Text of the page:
How to Report a HIPAA Violation

It is important that all worker in the healthcare industry have a firm grasp of what a HIPAA violation is and how to report one to the appropriate bodies.
Knowing what a HIPAA violation entails should be outlined in HIPAA training, as should the correct individual to direct a report it to – who then is responsible for determining whether or not the HIPAA violation report should be filed to the Department of Health and Human Services’ Office for Civil Rights (OCR). Potential HIPAA violations must be investigated by HIPAA Covered Entities and – where applicable – their Business Associates to determine the range of the breach, the danger to individuals impacted by the incident, and to ensure action is taken swiftly to remedy the breach and limit damage. If a breach is addressed soon after a HIPAA violation is reported, it becomes more simple to restrict the potential harm that may be caused and to prevent further breaches of HIPAA Rules.

Internal Reporting of HIPAA Violations

When healthcare or insurance workers feel that a violation of HIPAA has taken place, the incident should be made known to a supervisor, the group’s Privacy Officer, or to the individual responsible for ensuring HIPAA compliance in the group.

HIPAA violations due to human mistakes take place even when great care is taken by employees. The HIPAA complaint will have to be looked at internally and a decision taken regarding whether it is a reportable breach under provisions of the HIPAA Breach Notification Rule. In most instances, minor incidents are so small that they do not require notifications to be sent, such as when minor errors are made in good faith.

If you have made a mistake, accidentally seen PHI of a patient that you do not have permission to access, or another person in your group is suspected of breaching HIPAA Rules, you should make HIPAA violations known as quickly as possible. If you do not do this it is likely to be viewed unfavorably when the breach is later noticed.

Officially Reporting a HIPAA Violation to OCR

It is also acceptable for employees and patients to bypass the covered entity and make a HIPAA complaint straight to OCR if it is felt that a Covered Entity has breached the HIPAA Privacy, Security, or Breach Notification Rules. In every instances, serious breaches of HIPAA regulations including potential criminal penalties, willful/widespread neglect of HIPAA Rules, and a number suspected HIPAA breaches should be submitted to the Office for Civil Rights.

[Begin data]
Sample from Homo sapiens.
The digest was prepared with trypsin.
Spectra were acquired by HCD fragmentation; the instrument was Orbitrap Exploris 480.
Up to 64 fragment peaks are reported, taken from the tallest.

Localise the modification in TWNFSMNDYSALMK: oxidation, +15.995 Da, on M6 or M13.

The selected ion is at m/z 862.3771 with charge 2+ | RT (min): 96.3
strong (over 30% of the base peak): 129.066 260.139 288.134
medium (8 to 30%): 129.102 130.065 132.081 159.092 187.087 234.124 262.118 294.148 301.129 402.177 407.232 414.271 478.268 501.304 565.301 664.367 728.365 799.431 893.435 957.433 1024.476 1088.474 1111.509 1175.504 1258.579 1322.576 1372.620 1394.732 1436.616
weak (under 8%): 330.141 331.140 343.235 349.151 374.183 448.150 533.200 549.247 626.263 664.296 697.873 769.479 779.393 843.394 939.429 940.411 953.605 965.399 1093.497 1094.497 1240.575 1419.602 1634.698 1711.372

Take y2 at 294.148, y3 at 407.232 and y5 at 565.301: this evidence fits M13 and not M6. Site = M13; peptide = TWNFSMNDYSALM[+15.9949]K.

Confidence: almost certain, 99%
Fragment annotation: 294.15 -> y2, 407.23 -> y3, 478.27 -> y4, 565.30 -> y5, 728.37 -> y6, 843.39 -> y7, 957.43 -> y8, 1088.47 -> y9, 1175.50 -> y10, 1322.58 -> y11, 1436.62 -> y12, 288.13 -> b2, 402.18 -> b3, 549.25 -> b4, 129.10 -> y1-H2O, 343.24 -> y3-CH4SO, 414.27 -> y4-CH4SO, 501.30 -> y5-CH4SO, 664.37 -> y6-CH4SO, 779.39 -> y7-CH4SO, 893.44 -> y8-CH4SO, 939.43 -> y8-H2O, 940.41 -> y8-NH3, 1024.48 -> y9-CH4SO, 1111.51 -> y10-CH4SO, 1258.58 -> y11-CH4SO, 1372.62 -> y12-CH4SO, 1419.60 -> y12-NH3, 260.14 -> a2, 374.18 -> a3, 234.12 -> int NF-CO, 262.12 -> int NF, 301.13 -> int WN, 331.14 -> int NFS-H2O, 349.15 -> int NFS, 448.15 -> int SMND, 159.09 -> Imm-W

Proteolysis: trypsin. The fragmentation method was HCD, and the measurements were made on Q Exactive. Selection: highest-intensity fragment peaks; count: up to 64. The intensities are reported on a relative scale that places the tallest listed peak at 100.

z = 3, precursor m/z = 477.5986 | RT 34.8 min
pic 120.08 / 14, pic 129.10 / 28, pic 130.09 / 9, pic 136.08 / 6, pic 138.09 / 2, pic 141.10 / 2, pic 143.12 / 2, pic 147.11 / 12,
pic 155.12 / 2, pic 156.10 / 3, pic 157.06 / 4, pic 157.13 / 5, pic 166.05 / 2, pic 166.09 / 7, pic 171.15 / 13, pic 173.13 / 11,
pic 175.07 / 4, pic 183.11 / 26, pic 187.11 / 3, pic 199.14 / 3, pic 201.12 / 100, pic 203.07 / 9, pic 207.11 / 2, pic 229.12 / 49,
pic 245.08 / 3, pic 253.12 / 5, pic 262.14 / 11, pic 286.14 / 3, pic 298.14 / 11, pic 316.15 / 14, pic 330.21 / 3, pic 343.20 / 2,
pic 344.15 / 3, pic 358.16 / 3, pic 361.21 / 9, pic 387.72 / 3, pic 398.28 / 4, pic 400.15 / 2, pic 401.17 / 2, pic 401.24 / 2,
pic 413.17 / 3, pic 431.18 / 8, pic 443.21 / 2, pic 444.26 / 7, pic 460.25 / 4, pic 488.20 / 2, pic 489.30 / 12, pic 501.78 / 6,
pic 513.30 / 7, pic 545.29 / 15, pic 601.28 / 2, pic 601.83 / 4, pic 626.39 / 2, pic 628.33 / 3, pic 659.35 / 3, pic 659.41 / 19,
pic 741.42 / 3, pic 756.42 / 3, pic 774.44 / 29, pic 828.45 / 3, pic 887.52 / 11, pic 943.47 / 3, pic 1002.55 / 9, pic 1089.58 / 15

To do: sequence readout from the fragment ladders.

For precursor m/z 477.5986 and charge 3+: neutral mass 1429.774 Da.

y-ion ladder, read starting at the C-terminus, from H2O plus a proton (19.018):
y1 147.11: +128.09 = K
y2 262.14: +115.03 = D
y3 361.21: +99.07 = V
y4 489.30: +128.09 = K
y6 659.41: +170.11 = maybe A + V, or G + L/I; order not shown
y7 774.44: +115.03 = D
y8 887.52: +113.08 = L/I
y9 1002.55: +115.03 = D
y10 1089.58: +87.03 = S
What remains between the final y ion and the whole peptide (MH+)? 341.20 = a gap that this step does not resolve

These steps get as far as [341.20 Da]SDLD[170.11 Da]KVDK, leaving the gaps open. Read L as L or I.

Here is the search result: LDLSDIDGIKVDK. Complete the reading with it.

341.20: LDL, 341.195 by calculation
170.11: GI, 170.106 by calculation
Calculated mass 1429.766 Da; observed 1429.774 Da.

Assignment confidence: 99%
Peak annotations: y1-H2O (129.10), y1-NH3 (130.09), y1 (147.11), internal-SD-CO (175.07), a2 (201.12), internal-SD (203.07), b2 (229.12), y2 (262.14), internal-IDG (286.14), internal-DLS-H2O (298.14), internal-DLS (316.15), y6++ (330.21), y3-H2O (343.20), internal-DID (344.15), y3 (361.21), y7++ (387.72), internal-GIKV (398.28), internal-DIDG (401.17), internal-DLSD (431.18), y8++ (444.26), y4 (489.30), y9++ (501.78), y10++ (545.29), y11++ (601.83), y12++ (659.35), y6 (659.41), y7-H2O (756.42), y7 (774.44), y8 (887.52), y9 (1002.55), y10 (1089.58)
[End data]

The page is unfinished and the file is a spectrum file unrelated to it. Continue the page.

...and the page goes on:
HIPAA complaints can be submitted using the OCR’s Complaint Portal online,  although OCR will also accept complaints via fax, mail, or email. Contact details for HIPAA violation reporting can be located at the above link.

In order for OCR to issue a ruling as to whether a violation is likely to have occurred, the reason for the HIPAA complaint should be stated along with the possible breach. Details will need to be supplied about the covered body (or business associate), the date when the HIPAA violation is thought to have occurred, the address where the violation happened – if known – and when the complainant became knowledgeable of the possible HIPAA breach.

Complaints should be submitted within 180 days of the entity becoming conscious of the breach; although in certain instances an extension to the HIPAA violation reporting time restriction may be allocated if there is a valid reason.

Though complaints can be submitted anonymously, it is vital to bear in mind that OCR will not investigate any HIPAA complaint if a name and contact information is not given.

All complaints will be looked in and investigations into HIPAA complaints will be kicked off if HIPAA Rules are thought to have been breached and the complaint is submitted inside the 180-day time limit.

Not every HIPAA violation results in settlements or civil monetary fines. In some instances, the issue is settled through voluntary compliance, technical assistance, or if the covered organisation or business associate agrees to implement corrective steps.

HIPAA Violation Penalties

Most Common HIPAA Violations Causes